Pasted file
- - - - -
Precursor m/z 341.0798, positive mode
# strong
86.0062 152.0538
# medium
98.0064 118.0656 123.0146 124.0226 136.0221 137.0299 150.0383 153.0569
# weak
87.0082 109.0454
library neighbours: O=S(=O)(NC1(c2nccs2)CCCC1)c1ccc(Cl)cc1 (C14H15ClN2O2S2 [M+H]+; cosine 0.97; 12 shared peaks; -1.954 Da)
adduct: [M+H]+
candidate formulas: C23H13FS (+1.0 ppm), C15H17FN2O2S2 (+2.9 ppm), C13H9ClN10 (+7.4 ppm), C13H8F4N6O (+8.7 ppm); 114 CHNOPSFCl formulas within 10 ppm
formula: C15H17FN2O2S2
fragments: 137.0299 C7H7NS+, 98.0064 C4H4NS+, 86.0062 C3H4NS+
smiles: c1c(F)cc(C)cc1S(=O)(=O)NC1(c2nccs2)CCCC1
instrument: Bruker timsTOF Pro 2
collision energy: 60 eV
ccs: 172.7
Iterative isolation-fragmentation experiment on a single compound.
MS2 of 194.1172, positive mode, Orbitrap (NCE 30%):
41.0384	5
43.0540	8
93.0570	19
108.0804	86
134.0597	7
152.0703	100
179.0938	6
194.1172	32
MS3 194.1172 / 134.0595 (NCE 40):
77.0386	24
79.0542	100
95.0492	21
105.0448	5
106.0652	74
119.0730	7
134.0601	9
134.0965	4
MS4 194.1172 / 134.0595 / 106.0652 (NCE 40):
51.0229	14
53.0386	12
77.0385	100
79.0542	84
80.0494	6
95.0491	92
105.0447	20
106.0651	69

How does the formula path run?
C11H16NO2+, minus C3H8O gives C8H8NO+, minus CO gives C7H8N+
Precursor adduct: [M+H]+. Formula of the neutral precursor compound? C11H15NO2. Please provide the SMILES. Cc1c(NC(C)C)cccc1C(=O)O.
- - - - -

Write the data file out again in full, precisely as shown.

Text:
Precursor m/z 341.0798, positive mode
# strong
86.0062 152.0538
# medium
98.0064 118.0656 123.0146 124.0226 136.0221 137.0299 150.0383 153.0569
# weak
87.0082 109.0454
library neighbours: O=S(=O)(NC1(c2nccs2)CCCC1)c1ccc(Cl)cc1 (C14H15ClN2O2S2 [M+H]+; cosine 0.97; 12 shared peaks; -1.954 Da)
adduct: [M+H]+
candidate formulas: C23H13FS (+1.0 ppm), C15H17FN2O2S2 (+2.9 ppm), C13H9ClN10 (+7.4 ppm), C13H8F4N6O (+8.7 ppm); 114 CHNOPSFCl formulas within 10 ppm
formula: C15H17FN2O2S2
fragments: 137.0299 C7H7NS+, 98.0064 C4H4NS+, 86.0062 C3H4NS+
smiles: c1c(F)cc(C)cc1S(=O)(=O)NC1(c2nccs2)CCCC1
instrument: Bruker timsTOF Pro 2
collision energy: 60 eV
ccs: 172.7
Iterative isolation-fragmentation experiment on a single compound.
MS2 of 194.1172, positive mode, Orbitrap (NCE 30%):
41.0384	5
43.0540	8
93.0570	19
108.0804	86
134.0597	7
152.0703	100
179.0938	6
194.1172	32
MS3 194.1172 / 134.0595 (NCE 40):
77.0386	24
79.0542	100
95.0492	21
105.0448	5
106.0652	74
119.0730	7
134.0601	9
134.0965	4
MS4 194.1172 / 134.0595 / 106.0652 (NCE 40):
51.0229	14
53.0386	12
77.0385	100
79.0542	84
80.0494	6
95.0491	92
105.0447	20
106.0651	69

How does the formula path run?
C11H16NO2+, minus C3H8O gives C8H8NO+, minus CO gives C7H8N+
Precursor adduct: [M+H]+. Formula of the neutral precursor compound? C11H15NO2. Please provide the SMILES. Cc1c(NC(C)C)cccc1C(=O)O.